July 3, 2024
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July 3, 2024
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Literacy and Standardized Testing

Testing is used as a tool to measure literacy and other skills. Students demonstrate their level of knowledge by answering certain questions. It is understood that teachers need a vehicle to evaluate students’ academic achievement and the scope of their acquired knowledge. Enter the standardized test, known by various names and initials. It should be noted that some schools utilize projects and other means to evaluate student achievement since not every student learns the same way and some don’t do well on tests. However, up until now the standardized test remains the “standard” in most schools.

The preoccupation with standardized tests and their widespread implementation has raised serious questions about their effectiveness and accuracy. In fact, many colleges no longer require SAT scores.

There is also a major debate about what should be measured and included in these tests. These questions bring us to a problem about the base of knowledge today. What should be studied and how students access information has radically changed. A generation ago we had to spend days at the library. Today’s knowledge is easily available through the internet. This changes our approach as to what kind of knowledge has to be delivered to the students and how to assess it.

The idea of literacy has been continuously changing according to society’s needs. Prior to the 20th century, literacy was understood as the three R’s “readin’ writin’ and ’rithmetic.” Now that there is widespread mandatory education through high school, education has been defined as a vehicle for obtaining applicable work/job skills and a means of gaining knowledge about political and social values. Nowadays, literacy is often linked to performing specific tasks related to certain industries and a more refined understanding of the political, economic, social and cultural environment. Witness the decline of liberal arts in our colleges. Students can now graduate college without ever reading great literature or studying history!

Tests are therefore also changing. They are becoming more cohesive, complex and refined, but not necessarily innovative or accurate. Standardized tests cannot measure students’ creativity because, in the process of preparing students for the test, the idea of the individuality and uniqueness of each student is lost. Teachers’ loss of freedom in the learning process hampers the ability to inspire students to develop their abilities at an individual pace and nurture critical values. Furthermore, teachers often have to devote much of their instructional time to prepare students for standardized tests rather than promote creative, innovative and critical thinking.

Teaching students to fit into the standard knowledge assessment box without considering their individual needs undermines the entire learning process. Children explore the world through touching, sensing and asking questions. This is how they learn and develop. An adult’s best way of learning is through inquiring and applying the knowledge thereby gained. Inquiry is a part of the critical skill, which brings progress.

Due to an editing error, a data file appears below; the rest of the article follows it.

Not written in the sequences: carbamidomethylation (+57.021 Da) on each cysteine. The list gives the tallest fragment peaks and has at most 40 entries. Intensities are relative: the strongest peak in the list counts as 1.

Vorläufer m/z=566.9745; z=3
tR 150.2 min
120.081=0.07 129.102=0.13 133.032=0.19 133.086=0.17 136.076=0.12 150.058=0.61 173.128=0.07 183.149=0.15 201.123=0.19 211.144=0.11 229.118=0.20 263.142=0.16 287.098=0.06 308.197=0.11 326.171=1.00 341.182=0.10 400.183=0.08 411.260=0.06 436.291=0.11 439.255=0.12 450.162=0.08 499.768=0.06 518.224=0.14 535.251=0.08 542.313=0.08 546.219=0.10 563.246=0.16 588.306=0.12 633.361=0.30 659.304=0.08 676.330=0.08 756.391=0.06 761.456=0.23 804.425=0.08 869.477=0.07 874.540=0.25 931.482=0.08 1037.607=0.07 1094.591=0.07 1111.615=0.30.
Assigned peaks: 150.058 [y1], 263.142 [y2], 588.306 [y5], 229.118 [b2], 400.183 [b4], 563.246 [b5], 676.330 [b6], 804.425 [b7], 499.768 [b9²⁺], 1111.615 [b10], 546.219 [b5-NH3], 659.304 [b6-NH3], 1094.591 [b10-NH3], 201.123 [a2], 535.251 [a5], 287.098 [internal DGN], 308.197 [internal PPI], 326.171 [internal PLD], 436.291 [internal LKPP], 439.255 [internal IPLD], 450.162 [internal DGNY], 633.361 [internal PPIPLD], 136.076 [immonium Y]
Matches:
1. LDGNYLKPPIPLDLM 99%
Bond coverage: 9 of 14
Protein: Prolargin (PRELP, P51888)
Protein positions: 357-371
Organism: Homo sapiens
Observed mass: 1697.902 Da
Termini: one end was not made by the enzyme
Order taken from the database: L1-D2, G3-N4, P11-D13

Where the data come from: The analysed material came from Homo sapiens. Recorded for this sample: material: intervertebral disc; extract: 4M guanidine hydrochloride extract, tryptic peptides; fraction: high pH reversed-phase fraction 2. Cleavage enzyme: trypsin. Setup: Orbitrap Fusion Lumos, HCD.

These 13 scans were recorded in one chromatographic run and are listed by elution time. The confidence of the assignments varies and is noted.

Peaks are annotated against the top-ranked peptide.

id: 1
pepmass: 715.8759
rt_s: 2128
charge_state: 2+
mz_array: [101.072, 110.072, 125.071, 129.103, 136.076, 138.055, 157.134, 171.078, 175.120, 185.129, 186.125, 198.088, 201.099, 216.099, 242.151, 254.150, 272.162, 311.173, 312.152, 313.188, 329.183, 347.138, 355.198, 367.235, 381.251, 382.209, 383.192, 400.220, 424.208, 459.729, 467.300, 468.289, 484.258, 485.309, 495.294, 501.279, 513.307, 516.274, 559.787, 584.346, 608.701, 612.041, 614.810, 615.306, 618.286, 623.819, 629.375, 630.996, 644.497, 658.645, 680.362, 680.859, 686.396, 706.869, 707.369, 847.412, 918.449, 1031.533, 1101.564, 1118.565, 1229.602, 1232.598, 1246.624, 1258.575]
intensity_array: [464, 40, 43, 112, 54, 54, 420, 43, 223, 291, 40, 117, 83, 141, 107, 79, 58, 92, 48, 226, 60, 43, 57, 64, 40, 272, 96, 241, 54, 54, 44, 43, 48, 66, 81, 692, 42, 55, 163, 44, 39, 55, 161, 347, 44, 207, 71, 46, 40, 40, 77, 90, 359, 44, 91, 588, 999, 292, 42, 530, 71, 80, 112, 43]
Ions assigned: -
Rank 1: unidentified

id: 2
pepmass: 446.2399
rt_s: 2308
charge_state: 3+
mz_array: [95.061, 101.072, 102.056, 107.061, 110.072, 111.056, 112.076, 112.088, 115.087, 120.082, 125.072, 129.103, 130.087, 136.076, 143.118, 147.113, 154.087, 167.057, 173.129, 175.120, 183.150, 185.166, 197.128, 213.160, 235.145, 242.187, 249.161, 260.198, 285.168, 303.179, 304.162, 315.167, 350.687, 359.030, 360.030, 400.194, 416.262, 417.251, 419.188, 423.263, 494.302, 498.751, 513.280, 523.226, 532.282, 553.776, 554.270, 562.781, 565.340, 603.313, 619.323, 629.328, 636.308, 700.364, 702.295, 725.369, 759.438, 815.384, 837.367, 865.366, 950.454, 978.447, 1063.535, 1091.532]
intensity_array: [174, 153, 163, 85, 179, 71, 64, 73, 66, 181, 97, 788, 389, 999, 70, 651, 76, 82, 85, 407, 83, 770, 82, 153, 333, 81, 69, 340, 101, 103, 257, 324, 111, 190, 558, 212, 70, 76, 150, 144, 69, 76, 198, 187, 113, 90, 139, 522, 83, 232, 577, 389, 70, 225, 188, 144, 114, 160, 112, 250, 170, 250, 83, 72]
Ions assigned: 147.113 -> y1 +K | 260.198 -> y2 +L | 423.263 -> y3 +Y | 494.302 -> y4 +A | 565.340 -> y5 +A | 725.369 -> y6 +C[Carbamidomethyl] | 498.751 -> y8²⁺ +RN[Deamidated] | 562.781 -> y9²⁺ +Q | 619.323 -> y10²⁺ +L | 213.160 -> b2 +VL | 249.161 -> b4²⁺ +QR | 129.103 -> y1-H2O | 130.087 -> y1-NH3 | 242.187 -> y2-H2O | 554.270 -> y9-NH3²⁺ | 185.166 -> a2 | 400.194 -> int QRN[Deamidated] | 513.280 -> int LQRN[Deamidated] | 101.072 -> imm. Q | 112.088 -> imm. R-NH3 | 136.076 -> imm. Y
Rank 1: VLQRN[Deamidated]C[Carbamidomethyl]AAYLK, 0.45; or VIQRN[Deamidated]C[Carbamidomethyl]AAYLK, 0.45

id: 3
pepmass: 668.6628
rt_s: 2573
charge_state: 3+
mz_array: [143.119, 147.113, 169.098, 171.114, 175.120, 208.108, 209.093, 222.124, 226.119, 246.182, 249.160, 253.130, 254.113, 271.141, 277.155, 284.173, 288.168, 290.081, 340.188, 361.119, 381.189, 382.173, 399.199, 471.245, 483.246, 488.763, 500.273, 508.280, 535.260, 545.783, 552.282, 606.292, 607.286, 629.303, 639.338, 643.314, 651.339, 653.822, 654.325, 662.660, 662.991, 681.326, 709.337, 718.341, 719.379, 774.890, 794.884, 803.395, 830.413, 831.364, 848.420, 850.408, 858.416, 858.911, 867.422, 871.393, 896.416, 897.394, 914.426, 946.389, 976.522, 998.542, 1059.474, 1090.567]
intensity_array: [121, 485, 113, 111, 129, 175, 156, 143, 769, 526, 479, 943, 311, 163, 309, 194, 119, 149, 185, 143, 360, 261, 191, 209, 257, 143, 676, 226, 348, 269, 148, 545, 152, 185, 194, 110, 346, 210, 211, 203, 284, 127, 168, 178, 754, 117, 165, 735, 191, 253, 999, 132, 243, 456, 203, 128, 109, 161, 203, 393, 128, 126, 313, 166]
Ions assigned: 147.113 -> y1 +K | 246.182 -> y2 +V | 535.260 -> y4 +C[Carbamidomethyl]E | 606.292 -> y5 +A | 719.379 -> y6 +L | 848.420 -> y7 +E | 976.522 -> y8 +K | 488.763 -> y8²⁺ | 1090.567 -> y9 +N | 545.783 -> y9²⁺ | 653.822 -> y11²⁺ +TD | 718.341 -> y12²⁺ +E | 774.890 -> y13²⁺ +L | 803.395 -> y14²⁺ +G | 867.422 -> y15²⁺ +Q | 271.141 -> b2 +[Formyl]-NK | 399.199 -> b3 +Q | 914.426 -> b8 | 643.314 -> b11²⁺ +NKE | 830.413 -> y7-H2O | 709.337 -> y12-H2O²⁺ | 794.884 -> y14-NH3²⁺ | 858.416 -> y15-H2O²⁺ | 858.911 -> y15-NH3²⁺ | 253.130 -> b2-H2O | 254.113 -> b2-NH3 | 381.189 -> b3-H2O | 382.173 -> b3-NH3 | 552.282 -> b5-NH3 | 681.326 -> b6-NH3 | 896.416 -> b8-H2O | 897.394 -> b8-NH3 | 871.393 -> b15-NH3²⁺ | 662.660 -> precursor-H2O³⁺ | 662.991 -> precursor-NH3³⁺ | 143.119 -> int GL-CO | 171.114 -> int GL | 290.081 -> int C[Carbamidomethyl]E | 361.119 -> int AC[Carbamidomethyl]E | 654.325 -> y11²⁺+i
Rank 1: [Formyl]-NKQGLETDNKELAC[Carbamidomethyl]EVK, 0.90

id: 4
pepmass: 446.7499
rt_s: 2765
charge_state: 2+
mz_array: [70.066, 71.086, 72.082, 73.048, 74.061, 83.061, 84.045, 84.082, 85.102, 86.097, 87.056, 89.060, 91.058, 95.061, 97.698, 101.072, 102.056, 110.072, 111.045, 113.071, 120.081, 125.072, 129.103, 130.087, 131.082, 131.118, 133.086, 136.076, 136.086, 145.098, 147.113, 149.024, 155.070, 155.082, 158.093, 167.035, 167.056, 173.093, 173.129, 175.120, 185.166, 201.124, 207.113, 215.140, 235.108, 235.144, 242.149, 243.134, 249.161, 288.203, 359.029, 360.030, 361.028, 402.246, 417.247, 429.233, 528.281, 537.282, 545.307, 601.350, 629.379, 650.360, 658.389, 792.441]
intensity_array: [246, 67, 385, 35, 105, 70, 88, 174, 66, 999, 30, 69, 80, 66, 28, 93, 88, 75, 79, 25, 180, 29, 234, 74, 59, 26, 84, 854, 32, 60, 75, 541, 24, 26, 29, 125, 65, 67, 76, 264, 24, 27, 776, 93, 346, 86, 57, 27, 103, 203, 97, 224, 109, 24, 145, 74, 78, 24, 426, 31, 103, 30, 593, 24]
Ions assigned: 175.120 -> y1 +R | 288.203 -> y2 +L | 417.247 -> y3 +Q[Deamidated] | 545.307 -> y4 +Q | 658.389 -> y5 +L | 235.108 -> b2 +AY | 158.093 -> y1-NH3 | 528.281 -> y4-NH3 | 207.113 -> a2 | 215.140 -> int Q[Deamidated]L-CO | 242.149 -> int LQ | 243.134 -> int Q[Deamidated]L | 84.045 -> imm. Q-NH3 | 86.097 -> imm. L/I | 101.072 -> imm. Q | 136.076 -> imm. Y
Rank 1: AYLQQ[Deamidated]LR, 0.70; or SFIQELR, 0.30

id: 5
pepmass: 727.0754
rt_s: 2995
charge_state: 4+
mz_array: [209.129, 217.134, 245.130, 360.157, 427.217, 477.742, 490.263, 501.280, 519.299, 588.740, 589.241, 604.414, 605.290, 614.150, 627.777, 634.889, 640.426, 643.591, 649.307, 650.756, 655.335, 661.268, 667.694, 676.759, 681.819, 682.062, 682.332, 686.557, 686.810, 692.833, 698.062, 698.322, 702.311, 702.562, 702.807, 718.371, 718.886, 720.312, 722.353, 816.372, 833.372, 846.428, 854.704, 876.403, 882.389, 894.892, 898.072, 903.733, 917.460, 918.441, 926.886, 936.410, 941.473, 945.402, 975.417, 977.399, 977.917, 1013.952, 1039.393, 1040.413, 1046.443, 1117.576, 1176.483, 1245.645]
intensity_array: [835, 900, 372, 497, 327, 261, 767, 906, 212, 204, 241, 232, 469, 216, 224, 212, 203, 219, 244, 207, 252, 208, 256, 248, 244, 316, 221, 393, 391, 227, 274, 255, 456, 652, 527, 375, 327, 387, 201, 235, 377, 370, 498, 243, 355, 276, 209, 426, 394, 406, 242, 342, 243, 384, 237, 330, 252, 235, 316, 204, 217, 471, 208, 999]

Standardized curricula harm children’s ability to advance, reduce diversity, and deny differences. Standardization promotes intellectual compliance and textbook industries. Too many schools are fixated on passing tests. Teachers are often inhibited by their position as testers and technicians rather than as thoughtful practitioners who work for children.

Some researchers believe that forcing teachers to focus on content that can be measured in standardized tests and avoid more analytical material hinders the learning process. Test preparation mania endangers our diversity. Tests cannot measure critical thinking and truthfully evaluate students’ knowledge. Sometimes guessing and cramming can allow students to pass tests without any deep knowledge of a subject.

Teaching for tests instead of cultivating one’s central interests is just wrong. Students are being trained instead of encouraged in a creative and individual way. Standardized test practices tend to undermine any probability of a student wanting to learn or gain the capabilities to proceed on his own.

There are other arguments about the value of standardized testing. The test is taken at a particular time. A student can be sick, hungry, nervous, frustrated or disturbed by some events in their personal life. The test purports to evaluate a student’s past learning experience within a two- to three-hour period.

The problem of standardized testing and curricula should also be approached from the viewpoint that teachers lose the autonomy to implement the teaching
content, foster skills and enhance knowledge using a creative approach. While teachers should inspire students to enquire in their learning process constantly, teachers are more and more seen as facilitators of test preparation and fact-based curriculum implementers.

Testing becomes a mechanical system of evaluating knowledge. By giving the students multiple-choice questions, it has diminished the demand for creativity and broader understanding of the subject because the students can sometimes guess the answers.

The task of enhancing students’ knowledge becomes more challenging in view of the psychological pressure students endure in the process of preparation and passing tests.

A teacher is supposed to increase a student’s literacy. Teachers need to consider the students as individuals with their own unique abilities. If teachers were given a chance to evaluate students’ knowledge based on their individual ability, they could develop creativity, enhance knowledge, and prepare them for the modern job market.

Dr. Wallace Greene is the incoming principal of Yeshiva Keren HaTorah of Passaic-Clifton.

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